you intend to please God in all your actions, you will find it as
possible as to be strictly exact in the service of the church.

And when you have this intention to please God in all your
actions as the happiest and best thing in the world, you will find in
you as great an aversion to everything that is vain and impertinent in
common life, whether of business or pleasure, as you now have to
anything that is profane. You will be as fearful of living in any
foolish way, either of spending your time, or your fortune, as you are
now fearful of neglecting the public worship.

Who that lacks this general sincere intention can be
reckoned a Christian? And yet if it were among Christians, it would
change the whole face of the world! True piety and exemplary holiness
would be as common and visible as buying and selling, or any trade in
life.

Let a clergyman be thus pious, and he will converse as if
he had been brought up by an apostle; he will think and talk no more of
noble preferment than of noble eating or a glorious chariot. Let him
intend to please God in all his actions, and then he will know that
there is nothing noble in a clergyman but a burning zeal for the
salvation of souls.

Again, let a tradesman have this intention, and it will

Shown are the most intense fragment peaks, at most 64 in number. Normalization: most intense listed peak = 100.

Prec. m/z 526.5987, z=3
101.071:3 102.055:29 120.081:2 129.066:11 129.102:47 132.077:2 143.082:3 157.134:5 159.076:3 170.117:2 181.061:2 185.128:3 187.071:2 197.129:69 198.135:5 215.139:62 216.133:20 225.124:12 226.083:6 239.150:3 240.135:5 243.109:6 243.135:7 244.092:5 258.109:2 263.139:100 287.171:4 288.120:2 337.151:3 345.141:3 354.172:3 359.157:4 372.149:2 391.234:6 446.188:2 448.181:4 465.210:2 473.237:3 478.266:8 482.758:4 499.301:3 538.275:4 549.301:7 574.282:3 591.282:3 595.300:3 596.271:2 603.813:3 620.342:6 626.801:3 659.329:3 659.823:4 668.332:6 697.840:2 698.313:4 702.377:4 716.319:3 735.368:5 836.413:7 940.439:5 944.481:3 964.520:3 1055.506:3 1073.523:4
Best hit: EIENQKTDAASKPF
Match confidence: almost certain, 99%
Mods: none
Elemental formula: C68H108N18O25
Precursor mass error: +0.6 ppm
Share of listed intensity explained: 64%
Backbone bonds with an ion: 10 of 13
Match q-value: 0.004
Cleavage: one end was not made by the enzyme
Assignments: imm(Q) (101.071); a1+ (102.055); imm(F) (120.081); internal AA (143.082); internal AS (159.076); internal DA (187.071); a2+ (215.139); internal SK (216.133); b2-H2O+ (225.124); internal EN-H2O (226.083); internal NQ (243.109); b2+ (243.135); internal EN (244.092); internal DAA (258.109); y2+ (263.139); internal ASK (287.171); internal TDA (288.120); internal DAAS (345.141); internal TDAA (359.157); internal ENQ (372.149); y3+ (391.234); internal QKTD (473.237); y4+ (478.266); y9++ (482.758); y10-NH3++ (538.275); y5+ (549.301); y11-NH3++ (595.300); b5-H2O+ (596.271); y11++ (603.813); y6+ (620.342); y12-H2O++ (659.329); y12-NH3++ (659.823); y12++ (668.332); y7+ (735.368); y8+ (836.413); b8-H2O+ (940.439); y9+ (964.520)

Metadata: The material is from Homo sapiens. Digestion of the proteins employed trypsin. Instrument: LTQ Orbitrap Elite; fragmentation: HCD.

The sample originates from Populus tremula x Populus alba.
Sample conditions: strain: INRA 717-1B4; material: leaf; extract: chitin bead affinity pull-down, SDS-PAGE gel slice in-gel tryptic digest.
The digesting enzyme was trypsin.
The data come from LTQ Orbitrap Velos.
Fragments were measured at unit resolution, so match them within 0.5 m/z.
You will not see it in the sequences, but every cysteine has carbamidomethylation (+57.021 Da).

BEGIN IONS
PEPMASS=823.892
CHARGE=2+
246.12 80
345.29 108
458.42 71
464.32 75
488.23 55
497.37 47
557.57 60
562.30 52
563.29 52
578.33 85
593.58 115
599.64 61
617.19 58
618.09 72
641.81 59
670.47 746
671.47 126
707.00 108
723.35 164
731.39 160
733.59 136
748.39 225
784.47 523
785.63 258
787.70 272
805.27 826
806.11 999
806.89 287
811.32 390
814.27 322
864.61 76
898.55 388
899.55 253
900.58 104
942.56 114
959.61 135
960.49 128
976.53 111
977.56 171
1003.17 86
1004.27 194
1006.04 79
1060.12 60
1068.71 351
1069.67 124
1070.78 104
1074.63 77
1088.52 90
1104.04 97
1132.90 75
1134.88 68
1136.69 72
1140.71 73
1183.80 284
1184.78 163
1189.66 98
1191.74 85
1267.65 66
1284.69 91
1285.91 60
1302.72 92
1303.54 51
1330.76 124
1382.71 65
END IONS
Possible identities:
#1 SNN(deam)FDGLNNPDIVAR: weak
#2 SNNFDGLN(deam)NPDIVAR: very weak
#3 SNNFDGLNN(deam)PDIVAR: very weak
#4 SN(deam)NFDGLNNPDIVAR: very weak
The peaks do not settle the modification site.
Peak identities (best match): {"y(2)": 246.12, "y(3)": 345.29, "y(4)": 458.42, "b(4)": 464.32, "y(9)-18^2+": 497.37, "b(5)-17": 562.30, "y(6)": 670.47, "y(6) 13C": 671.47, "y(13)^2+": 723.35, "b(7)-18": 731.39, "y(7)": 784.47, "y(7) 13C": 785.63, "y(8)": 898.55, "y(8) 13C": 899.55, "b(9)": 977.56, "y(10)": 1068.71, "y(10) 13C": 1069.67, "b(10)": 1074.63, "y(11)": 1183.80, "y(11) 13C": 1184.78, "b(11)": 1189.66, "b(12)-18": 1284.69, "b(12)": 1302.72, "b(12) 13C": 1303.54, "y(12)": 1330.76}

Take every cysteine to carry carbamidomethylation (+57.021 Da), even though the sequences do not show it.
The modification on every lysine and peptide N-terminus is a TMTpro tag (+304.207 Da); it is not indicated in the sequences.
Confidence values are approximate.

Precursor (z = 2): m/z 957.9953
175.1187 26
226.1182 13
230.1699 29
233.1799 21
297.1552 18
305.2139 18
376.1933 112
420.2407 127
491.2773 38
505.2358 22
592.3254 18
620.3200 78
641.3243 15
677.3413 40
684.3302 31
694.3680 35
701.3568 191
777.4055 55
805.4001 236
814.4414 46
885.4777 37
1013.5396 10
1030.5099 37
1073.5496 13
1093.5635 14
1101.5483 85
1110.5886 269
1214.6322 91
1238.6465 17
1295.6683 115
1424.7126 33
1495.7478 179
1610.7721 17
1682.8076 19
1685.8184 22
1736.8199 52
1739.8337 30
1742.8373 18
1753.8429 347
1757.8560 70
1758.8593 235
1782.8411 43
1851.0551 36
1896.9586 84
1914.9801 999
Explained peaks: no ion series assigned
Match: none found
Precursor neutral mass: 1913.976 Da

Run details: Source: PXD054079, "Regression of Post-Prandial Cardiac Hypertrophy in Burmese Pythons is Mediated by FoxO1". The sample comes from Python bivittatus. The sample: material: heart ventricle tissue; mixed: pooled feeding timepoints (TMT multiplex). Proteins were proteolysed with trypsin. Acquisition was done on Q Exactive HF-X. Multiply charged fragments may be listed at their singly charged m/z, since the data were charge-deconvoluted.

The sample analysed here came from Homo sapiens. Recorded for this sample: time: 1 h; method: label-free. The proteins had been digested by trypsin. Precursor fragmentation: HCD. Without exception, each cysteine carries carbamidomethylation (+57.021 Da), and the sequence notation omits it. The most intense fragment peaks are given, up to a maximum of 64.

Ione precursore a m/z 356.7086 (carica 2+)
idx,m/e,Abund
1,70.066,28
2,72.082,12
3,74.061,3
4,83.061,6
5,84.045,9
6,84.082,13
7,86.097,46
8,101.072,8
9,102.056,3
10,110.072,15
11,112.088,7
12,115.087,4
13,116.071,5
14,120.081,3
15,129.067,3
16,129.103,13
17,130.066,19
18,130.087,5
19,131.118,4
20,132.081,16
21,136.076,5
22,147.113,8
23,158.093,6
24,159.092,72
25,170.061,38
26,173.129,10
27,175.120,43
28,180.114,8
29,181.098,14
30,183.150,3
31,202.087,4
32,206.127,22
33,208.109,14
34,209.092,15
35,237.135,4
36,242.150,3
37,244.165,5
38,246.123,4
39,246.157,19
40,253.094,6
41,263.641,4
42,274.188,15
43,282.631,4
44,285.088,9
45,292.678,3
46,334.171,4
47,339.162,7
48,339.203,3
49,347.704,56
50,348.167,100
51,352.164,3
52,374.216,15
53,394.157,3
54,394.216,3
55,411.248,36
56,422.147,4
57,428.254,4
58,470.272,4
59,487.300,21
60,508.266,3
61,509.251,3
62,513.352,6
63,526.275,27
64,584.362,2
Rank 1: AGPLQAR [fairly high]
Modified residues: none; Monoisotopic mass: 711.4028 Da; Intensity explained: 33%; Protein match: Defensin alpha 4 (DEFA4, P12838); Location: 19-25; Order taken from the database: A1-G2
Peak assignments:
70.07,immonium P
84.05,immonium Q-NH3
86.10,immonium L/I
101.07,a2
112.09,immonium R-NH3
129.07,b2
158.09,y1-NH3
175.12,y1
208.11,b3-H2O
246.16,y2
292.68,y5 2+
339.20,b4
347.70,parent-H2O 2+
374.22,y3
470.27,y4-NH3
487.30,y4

make him a saint in his shop; his everyday business will be a course of
wise and reasonable actions, made holy to God, by being done in
obedience to His will and pleasure. He will buy and sell, and labor and
travel, because by so doing he can do some good to himself and others.

But then, as nothing can please God but what is wise and
reasonable and holy, so he will neither buy nor sell, nor labor in any
other manner, nor to any other end, but such as may be shown to be wise
and reasonable and holy. He will therefore consider, not what arts or
methods or application will soonest make him richer and greater than his
brethren; but he will consider what arts, what methods, what
application can make worldly business most acceptable to God and make a
life of trade a life of holiness, devotion and piety.

This will be the temper and spirit of every tradesman; he
cannot stop short of these degrees of piety whenever it is his intention
to please God in all his actions. And on the other hand, whoever is not
of this spirit and temper in his trade and profession clearly does not
have this intention; and yet without it, who can be shown to be a
follower of Jesus Christ?

We Have No Excuse

I have chosen to explain this matter by appealing to this
intention because it makes the case so plain and because everyone who
has a mind may see it in the clearest light and feel it in the strongest
manner only by looking into his own heart. For it is as easy for every
person to know whether he intends to please God in all his actions as
for any servant to know whether this is his intention toward his master.

You see two persons: One is regular in public and private
prayer, the other is not. Now the reason for this difference is not that
one has strength and power to observe prayer and the other has not; it
is that one intends to please God in the duties of devotion and the
other has no intention about it.

The case is the same in the right or wrong use of our time
and money. You see one person throwing away his time in sleep and
idleness, in visiting and diversions, and his money in the most vain and